Life is so short that not talking about things you believe in is ridiculous, in my opinion. I don’t think it’s healthy for you or fair to others to bottle things up. Your circle might shrink though once you share these types of things. Not everyone wants to be “red pilled.”
I had always been healthy before the vaccine and believed I had really great insurance. I thought that if something happened to me, the healthcare system would help me, but that didn’t happen. It was a rude awakening, and I learned that the best person to help me is me.
At first, I was really upset and kept thinking, why did this happen? But I realized those emotions wouldn’t get me very far. I decided this experience would either break me down completely or build me up, and I chose to build myself up. This was a terrible thing that happened to me, but I knew I had to change my mindset and not see myself as a victim.
I started to take it one day at a time and give it my all, whatever that was at the time. I would focus on the positive, do what I can, and let whatever happens happen. I know some people relate and others don’t but I felt like I had to believe in something bigger than myself. We think we’re so powerful as humans and have so much control, but that’s not the case. I think in difficult times, it’s OK to accept the uncertainty. Someone had a bigger plan for me. I’ve always been spiritual, but this experience made me much more so.
I ran into this concept along the way that our bodies already know what to do to heal themselves. All we have to do is help it with proper nutrition, movement, time outside, and some medications (which I hope I won’t need any more soon). I never ate a lot of junk food, but I knew there were things I could do; I completely removed takeout foods from my diet, for example. I realized that while one option might be convenient, the other is more beneficial for my body. I also pushed myself to get outside in the fresh and go for walks.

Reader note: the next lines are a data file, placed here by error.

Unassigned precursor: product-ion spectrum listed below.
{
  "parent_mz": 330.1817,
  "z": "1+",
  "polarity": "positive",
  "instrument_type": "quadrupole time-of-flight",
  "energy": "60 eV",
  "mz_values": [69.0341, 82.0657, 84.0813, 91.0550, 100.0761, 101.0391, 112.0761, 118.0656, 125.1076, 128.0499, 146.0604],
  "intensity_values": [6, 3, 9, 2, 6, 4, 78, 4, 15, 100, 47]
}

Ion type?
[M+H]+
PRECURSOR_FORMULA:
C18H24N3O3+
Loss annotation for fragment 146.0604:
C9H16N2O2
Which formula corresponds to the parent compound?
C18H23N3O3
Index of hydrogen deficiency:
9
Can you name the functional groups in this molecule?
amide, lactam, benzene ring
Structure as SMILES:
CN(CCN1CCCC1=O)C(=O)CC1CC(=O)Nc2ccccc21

I’ve always appreciated the blessings in my life, but my experience with vaccine injury has taken that to a whole new level. Now, I’m super grateful when I can get out of bed, make lunch for my kids, and walk them to the school bus. After being bedridden for several months, just being outside is amazing. I remember feeling so accomplished the first time I could go for a short walk without my heart rate skyrocketing. I notice things I never noticed before, like the sun on my skin and the wind against my face, and I stop to absorb it. It gives me the feeling that I’m alive! It’s a different level of gratitude.
I’ve also become more patient with my children. I’m not a perfect mother, but I’ve realized the importance of teaching them to think for themselves. I’m trying to get them to understand that if someone is doing something, they don’t have to do it too just because they think the other person might know better or is more competent. I tell them to ask themselves how they feel about it and trust their intuition, but I think they’ll understand that better as they get older.
In the beginning, I thought I was the only person going through this, and I had no idea this was happening to many people. It’s not openly spoken about today, but if each of us on this journey can chip in our story, it can provide more data and hope for others.
Your body and mind are miraculous and capable of so many things. If you believe you can improve your situation and find hope, don’t let anybody tell you otherwise, even healthcare providers. It may take longer than you want and be more challenging than you think (some days are still difficult for me), but you’ve got this!
Written by Talia Aroshas, as told by Svetlana.
If you want to share your story on Kindred, contact the Content and Community Manager at Talia@hugo.health. No writing is required.
I’ve been working in health content as an editor since 2017. It's an honor to be able to provide people with resources that empower them to take an active role in their health journey. I believe in the body’s incredible ability to heal when given the necessary tools and presented with the appropriate environment. I’m thrilled to be on the Kindred team and to work with such a dedicated, passionate community.